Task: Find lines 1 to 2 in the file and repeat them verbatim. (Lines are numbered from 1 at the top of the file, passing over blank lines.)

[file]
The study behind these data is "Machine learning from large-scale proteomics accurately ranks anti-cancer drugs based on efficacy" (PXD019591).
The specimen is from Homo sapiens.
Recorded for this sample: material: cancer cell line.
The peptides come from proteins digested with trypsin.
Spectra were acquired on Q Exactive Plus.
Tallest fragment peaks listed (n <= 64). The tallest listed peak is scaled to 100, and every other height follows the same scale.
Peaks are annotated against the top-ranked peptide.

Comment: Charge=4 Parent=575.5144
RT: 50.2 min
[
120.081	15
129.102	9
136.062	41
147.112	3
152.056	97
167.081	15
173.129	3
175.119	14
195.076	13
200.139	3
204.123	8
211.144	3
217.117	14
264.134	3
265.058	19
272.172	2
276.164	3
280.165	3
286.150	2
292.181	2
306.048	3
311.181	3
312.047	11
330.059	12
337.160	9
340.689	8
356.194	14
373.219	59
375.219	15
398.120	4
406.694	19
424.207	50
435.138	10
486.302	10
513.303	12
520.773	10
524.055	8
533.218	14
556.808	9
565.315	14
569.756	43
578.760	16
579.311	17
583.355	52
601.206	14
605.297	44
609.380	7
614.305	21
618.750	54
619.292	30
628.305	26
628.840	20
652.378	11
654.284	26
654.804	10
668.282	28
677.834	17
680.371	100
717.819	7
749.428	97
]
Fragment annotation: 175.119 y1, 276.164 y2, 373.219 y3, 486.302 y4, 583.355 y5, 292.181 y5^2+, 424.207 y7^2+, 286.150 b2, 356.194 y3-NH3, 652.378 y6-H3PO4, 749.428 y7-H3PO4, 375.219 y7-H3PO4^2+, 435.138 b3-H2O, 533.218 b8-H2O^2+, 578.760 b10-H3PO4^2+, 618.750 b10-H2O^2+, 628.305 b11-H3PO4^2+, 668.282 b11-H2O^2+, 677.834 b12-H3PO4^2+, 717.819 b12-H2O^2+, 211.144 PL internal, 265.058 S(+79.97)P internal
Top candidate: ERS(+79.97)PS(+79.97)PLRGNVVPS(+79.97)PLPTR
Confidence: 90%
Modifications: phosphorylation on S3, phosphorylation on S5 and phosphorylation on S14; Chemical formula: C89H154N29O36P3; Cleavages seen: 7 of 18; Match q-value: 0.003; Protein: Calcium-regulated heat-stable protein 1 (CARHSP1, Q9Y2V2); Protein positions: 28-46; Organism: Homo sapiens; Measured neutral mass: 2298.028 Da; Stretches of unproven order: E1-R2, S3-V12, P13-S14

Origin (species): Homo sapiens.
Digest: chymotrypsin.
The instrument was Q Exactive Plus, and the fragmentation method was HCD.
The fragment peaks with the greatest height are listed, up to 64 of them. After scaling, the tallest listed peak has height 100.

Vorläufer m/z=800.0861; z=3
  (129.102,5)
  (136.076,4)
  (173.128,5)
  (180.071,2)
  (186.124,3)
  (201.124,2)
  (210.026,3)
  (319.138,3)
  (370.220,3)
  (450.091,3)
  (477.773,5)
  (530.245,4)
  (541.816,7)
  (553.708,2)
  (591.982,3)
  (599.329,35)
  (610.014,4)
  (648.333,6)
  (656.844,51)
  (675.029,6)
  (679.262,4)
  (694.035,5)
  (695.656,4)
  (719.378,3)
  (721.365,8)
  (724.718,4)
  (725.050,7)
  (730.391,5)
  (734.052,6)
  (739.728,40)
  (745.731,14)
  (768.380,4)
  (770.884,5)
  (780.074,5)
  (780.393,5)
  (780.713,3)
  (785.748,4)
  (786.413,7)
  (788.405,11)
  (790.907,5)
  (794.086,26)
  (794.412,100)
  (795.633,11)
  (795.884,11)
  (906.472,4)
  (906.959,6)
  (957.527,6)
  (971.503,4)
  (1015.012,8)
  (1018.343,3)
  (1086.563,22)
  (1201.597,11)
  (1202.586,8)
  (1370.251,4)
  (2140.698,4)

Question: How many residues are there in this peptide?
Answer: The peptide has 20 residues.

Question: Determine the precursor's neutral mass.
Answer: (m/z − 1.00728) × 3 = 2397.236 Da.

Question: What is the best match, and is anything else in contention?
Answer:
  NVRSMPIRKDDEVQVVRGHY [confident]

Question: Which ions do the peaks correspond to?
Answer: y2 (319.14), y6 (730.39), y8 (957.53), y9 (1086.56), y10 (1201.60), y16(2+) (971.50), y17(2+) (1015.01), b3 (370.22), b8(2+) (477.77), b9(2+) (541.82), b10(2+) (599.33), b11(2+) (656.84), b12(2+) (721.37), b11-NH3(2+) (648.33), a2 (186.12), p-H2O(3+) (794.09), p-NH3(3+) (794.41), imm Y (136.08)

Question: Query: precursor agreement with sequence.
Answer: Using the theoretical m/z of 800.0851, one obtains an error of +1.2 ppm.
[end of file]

The study behind these data is "Machine learning from large-scale proteomics accurately ranks anti-cancer drugs based on efficacy" (PXD019591).
The specimen is from Homo sapiens.